Humphrey Bower, The Apparatus ·
The Blue Room Theatre, 15 August ·
Review by Miranda Johnson ·
The Apparatus brings the stories of Franz Kafka to the stage and makes them viscerally real and inescapably present.
An evening in three parts, the stories – “Before the Law”, “The Burrow” and “In the Penal Colony” – are performed by writer/director Humphrey Bower and operator/assistant director Timothy Green. With a healthy dose of dark humour and wit, and a keen critical eye upon the tales Australians like to tell about their national identity, Bower’s reinterpretation of Kafka’s short stories fiercely interrogates and examines the solipsism of a nation, the anxieties of masculinity and the dichotomies of self and other.
Without going into too much detail about the narratives of the stories themselves, each one typifies the bureaucratic, surreal, darkly comic wit of Kafka’s writing, which reflects the historical context in which they were written. In this retelling, however, these fables appear as very contemporary, relevant and deeply disturbing in their truth-telling.
The set and costume design are quite bare and prison-like, as though deliberately trying to make the audience uncomfortable. Light is followed by darkness, broken only by the achingly bright gesticulating of a head torch strapped to Bower’s forehead as his character revels in the power of creating one’s own underground fortress, away from the rest of the world. This is followed by the seemingly harmless image of a garden chair hanging over the performers’ heads, which is then menacingly flipped over as a stand-in for machinery that produces unspeakable pain, the apparatus of the show’s title.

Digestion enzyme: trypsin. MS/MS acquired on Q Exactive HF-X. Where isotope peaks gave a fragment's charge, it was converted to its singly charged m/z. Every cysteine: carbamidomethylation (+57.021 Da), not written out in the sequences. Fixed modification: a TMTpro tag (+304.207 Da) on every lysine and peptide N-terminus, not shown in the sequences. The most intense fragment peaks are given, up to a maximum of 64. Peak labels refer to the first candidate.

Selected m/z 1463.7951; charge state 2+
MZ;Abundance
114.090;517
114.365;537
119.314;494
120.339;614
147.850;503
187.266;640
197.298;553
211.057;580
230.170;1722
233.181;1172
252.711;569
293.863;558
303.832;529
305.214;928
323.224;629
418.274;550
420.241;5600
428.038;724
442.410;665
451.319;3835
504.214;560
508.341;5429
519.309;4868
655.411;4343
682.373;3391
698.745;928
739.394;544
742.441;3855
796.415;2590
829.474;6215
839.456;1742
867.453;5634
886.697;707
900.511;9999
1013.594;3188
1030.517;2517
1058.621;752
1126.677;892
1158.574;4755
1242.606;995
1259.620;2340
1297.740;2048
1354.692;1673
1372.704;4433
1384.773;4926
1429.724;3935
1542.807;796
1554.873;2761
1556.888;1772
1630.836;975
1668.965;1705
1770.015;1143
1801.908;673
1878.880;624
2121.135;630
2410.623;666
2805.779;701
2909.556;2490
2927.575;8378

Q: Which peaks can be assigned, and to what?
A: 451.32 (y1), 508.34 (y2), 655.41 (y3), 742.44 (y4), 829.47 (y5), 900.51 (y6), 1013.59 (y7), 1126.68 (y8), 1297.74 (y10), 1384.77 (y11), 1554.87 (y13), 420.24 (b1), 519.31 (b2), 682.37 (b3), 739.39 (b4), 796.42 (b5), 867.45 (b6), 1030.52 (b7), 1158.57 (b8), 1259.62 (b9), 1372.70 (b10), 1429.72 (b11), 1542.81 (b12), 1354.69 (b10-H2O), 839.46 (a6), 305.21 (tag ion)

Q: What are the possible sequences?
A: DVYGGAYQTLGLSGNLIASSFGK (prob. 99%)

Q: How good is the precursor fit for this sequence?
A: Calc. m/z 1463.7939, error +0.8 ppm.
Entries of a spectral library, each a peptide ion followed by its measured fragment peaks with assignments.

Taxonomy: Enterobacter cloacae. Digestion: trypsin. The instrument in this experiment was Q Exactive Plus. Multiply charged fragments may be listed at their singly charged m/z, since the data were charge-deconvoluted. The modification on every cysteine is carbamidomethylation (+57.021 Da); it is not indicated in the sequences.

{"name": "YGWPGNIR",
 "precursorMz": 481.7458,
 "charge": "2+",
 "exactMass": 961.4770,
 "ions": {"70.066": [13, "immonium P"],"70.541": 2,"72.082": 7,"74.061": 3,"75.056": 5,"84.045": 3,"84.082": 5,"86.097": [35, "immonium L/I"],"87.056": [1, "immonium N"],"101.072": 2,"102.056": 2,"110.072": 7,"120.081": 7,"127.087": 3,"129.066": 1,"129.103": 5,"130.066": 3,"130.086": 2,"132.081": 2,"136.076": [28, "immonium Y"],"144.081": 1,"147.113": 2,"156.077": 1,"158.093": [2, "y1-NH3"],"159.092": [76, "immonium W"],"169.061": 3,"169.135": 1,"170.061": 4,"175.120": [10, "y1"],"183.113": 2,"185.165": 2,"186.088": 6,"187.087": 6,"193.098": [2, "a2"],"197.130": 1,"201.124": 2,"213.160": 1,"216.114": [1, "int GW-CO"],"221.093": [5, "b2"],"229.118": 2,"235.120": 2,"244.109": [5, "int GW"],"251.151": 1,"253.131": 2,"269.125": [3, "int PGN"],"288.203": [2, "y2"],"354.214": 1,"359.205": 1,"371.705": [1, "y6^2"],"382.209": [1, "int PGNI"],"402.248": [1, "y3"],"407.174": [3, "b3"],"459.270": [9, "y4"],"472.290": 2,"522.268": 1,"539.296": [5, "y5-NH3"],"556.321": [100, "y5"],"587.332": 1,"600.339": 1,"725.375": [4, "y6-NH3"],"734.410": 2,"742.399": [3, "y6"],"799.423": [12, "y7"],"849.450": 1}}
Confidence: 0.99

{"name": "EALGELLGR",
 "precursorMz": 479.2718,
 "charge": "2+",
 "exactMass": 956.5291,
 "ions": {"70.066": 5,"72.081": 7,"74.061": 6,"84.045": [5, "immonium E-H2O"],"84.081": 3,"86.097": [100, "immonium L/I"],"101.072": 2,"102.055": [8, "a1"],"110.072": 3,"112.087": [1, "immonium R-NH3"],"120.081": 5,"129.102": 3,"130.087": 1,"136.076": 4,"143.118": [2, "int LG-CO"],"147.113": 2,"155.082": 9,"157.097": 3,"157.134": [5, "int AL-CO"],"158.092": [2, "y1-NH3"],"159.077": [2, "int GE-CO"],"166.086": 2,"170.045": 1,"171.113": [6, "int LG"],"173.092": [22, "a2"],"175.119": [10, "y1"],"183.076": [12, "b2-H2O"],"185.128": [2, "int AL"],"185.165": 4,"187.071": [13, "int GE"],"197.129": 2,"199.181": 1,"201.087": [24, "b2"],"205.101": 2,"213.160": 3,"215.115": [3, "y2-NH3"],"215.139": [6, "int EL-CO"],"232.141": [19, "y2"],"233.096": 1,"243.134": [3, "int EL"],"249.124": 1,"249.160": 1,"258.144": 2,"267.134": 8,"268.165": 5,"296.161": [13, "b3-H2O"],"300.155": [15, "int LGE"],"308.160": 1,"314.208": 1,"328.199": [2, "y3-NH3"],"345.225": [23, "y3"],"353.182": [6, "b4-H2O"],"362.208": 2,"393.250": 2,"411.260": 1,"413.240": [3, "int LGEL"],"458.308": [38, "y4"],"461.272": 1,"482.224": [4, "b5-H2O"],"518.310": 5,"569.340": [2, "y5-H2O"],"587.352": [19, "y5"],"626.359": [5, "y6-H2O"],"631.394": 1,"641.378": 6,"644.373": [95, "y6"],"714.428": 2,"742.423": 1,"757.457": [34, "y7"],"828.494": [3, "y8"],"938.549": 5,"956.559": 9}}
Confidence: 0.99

Bower and Green play beautifully off one another. Bower’s narrating characters vary between villainous larrikin, anxiety-ridden burrower, and refuge-seeking villager, whilst Green’s supporting performance is perfectly shadowy, his face and movements continuously and subtly reacting to the situations unfolding before him.
In the third story, Green’s character is forced to take a central, active role in a horrifying situation (portrayed with devastatingly accurate good old Aussie humour). It’s a unifying moment that brings to light the decisions we make every day to gloss over, partake in, or bear witness to the physical and mental torture that our government commits every day in the name of our safety and security. This is echoed in the jarring, then uncomfortably self-conscious laughter of some audience members during the performance, a symbol of discomfort and levity in the face of benign evil.
Pictured top are Humphrey Bower and Timothy Green in “The Apparatus”.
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